Fieldset
TB&Me: "This treatment programme is my last resort"

One tuberculosis (TB) diagnosis is hard to swallow, let alone four. Yurii, 33, thought he had beaten TB after overcoming the disease three times and being declared cured. Then he fell ill again...

Yurii is being treated by MSF for DR-TB at the TB hospital in Zhytomyr, Ukraine

I woke up one night freezing cold but my temperature was 40 degrees Celsius.

I had a job working in a forest at the time. The days were long – I woke up early and worked all day.

I had been feeling weak and nauseous, but my symptoms seemed like a common flu. I got some medication from the pharmacy and my temperature went down again.

The dreaded diagnosis

But then the same thing happened again. I woke up in the night, cold but sweating. This time, the people I was living with called for an ambulance.

The doctor asked me whether I had been losing weight. He asked me about my relationship with alcohol and then he asked about my previous tuberculosis (TB) history.

I had never heard of MSF before but now I thank God for their programme in Zhytomyr as I have access to the drugs I need

I cannot describe how it felt to think that I might have TB again.

I had already experienced TB three times in my life while I was in prison but had been declared cured in May.

From bad to worse

Only a couple of months had passed and now an X-ray examination was revealing lots of cavities in my lungs. They said I should go to hospital immediately.

Later, doctors in Zhytomyr diagnosed me with drug-resistant TB (DR-TB).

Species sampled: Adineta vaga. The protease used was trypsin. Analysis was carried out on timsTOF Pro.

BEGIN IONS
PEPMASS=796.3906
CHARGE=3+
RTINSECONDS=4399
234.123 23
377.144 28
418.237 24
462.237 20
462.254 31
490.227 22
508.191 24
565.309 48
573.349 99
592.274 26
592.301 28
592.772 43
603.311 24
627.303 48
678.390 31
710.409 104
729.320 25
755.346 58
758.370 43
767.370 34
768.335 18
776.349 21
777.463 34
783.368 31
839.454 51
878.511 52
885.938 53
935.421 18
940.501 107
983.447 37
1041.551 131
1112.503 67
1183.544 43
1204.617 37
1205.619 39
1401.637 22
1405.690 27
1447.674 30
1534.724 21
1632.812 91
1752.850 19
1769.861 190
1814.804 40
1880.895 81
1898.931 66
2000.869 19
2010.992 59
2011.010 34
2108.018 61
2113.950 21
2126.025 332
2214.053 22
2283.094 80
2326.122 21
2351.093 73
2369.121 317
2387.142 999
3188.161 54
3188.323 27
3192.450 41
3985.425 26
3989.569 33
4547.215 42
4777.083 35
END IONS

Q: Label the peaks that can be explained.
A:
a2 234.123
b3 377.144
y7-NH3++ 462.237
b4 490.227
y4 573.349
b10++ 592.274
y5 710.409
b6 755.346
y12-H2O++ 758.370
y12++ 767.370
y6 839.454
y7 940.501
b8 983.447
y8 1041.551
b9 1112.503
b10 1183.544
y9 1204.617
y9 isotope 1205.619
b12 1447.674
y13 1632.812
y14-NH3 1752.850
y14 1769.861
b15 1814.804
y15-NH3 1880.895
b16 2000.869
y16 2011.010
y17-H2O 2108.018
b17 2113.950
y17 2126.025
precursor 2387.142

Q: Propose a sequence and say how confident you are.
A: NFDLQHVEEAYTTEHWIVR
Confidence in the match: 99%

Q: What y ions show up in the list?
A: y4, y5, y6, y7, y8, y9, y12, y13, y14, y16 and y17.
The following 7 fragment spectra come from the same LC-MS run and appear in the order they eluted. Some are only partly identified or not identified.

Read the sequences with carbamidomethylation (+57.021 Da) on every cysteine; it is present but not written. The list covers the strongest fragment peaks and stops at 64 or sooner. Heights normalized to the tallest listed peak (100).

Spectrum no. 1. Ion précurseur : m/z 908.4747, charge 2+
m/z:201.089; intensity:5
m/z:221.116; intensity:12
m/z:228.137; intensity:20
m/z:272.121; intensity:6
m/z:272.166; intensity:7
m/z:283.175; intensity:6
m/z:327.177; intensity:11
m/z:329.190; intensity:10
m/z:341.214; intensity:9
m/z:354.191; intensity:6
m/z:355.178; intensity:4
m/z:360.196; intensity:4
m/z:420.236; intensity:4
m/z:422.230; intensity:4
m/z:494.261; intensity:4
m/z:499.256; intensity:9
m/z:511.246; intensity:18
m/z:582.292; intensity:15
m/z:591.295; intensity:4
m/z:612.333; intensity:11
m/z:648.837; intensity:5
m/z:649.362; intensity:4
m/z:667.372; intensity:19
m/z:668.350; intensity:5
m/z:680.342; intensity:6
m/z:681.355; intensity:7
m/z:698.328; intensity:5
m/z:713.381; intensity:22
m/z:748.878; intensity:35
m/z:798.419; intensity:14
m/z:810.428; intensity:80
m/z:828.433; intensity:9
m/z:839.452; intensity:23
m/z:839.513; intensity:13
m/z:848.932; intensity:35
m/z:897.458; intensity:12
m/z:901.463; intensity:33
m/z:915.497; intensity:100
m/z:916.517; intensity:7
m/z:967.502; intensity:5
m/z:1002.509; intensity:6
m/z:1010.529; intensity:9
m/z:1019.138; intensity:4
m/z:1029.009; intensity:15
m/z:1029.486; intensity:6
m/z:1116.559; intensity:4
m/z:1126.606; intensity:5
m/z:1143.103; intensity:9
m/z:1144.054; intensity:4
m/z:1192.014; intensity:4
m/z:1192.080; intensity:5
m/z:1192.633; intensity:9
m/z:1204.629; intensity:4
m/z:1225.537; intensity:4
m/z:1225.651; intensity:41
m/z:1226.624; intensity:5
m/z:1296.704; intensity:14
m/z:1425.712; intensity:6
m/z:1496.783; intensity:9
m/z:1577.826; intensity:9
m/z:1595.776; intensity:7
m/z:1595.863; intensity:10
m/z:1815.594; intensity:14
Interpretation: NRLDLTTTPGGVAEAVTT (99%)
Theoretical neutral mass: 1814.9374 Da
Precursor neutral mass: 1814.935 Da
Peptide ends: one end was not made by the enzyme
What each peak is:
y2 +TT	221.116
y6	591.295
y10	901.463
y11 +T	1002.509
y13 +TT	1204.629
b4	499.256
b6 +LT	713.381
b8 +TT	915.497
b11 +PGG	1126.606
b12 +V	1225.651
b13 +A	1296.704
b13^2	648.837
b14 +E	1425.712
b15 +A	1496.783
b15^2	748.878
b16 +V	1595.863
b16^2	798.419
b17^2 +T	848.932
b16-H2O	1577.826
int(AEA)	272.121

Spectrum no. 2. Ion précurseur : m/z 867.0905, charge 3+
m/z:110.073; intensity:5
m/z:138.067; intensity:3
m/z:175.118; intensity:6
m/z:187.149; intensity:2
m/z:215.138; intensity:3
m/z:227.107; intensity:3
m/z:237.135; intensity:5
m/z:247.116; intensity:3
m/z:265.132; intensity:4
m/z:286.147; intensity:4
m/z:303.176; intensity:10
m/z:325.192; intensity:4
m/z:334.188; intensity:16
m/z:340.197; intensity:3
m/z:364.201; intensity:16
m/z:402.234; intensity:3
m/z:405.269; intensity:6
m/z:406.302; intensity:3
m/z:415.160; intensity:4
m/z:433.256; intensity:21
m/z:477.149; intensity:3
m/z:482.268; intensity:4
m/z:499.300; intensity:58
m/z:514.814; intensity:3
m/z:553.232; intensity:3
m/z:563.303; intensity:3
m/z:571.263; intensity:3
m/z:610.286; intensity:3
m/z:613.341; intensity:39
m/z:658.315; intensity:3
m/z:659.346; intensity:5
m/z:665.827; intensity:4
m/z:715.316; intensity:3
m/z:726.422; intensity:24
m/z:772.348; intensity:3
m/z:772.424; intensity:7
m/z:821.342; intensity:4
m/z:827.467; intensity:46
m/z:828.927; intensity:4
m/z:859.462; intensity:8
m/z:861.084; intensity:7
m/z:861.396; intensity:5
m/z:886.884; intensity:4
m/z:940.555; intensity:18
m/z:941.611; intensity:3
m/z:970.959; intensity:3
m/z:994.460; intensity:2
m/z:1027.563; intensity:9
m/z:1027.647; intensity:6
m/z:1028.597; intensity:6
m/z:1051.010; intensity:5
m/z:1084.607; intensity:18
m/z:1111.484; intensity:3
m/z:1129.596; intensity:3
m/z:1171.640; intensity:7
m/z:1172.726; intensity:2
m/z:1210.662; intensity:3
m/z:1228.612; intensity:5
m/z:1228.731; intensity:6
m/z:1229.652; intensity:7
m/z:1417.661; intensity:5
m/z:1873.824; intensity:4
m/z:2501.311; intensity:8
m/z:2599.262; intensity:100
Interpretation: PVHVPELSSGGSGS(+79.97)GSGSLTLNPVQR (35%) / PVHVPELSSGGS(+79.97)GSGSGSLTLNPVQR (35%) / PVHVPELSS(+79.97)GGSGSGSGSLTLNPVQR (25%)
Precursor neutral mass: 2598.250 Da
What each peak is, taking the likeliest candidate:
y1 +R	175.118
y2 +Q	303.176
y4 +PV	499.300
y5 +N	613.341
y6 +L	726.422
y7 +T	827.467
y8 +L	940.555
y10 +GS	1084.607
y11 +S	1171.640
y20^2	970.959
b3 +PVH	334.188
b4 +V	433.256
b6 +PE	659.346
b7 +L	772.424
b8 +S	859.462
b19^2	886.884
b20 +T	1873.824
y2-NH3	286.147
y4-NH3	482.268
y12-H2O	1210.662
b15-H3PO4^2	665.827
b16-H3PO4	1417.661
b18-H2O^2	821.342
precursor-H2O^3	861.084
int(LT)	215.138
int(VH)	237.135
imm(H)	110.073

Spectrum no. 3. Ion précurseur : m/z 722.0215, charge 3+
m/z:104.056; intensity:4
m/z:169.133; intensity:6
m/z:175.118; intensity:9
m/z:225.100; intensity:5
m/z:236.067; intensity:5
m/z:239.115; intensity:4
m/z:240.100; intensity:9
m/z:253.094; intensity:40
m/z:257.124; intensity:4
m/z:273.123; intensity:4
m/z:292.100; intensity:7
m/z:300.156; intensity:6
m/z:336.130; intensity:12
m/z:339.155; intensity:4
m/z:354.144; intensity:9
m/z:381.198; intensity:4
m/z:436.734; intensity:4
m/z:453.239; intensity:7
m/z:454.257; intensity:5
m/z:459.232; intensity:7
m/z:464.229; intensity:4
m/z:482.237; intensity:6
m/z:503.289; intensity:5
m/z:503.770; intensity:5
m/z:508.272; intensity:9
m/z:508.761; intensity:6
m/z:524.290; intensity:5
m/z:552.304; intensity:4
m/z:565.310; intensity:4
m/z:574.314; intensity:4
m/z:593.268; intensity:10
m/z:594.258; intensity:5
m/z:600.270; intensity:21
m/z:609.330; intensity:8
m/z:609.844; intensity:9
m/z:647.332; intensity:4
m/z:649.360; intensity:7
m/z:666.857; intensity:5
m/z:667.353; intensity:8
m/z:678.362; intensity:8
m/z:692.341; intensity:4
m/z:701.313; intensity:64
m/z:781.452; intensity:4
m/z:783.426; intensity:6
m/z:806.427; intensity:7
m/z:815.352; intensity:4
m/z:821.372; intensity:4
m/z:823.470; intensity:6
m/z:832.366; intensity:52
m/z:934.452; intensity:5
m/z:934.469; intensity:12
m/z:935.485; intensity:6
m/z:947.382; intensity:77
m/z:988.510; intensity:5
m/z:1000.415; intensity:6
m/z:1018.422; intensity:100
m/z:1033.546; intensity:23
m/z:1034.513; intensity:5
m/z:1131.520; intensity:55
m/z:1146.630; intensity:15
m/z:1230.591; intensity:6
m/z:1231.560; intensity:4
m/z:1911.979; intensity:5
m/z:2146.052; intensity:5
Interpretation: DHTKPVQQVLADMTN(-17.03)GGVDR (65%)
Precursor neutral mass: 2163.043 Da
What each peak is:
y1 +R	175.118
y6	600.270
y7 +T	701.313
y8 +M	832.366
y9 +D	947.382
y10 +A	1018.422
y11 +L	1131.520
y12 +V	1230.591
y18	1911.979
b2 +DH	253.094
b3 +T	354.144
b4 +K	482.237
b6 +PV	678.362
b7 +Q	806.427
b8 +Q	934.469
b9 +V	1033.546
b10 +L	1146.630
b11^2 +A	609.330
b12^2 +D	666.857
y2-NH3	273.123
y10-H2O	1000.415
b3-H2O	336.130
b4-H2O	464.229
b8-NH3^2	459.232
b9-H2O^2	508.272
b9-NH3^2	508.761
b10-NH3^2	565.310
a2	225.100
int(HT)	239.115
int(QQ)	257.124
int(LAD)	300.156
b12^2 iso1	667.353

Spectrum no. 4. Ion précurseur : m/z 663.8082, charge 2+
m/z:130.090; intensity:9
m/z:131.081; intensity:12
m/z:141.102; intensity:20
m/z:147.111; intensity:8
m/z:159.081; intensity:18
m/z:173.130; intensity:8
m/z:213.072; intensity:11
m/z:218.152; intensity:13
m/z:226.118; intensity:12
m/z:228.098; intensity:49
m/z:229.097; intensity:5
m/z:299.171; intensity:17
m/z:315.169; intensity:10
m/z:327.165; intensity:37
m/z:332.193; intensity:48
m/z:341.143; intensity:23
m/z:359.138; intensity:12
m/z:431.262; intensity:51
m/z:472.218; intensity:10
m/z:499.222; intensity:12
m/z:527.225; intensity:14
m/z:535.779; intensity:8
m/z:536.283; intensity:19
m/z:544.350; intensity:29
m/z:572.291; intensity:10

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Yurii has received a 9-12 month treatment regimen after being diagnosed with drug-resistant tuberculosis
Yurii has received a 9-12 month treatment regimen after being diagnosed with drug-resistant tuberculosis

It was very confusing to me.

I had been cured only a few months ago and now my situation seemed so bad.

Last resort

I am now on a treatment regimen for DR-TB, which should last nine to 12 months.

I had never heard of MSF before but now I thank God for their programme in Zhytomyr as I have access to the drugs I need.

This treatment programme is really my last resort.

So far, I don’t feel much improvement in my health but I know the staff here are committed to helping me.

I am grateful for their care – there are psychologists and social workers who give me their time when I’m struggling. 

For Nastya

Soon I will be discharged from the hospital to continue treatment in a residential healthcare facility.

I know that I need to stay motivated.

When I am finished with my treatment, I’d like to rent a flat for myself and my daughter, Nastya.

She’s 15 and currently lives with her grandmother.

She is my motivation.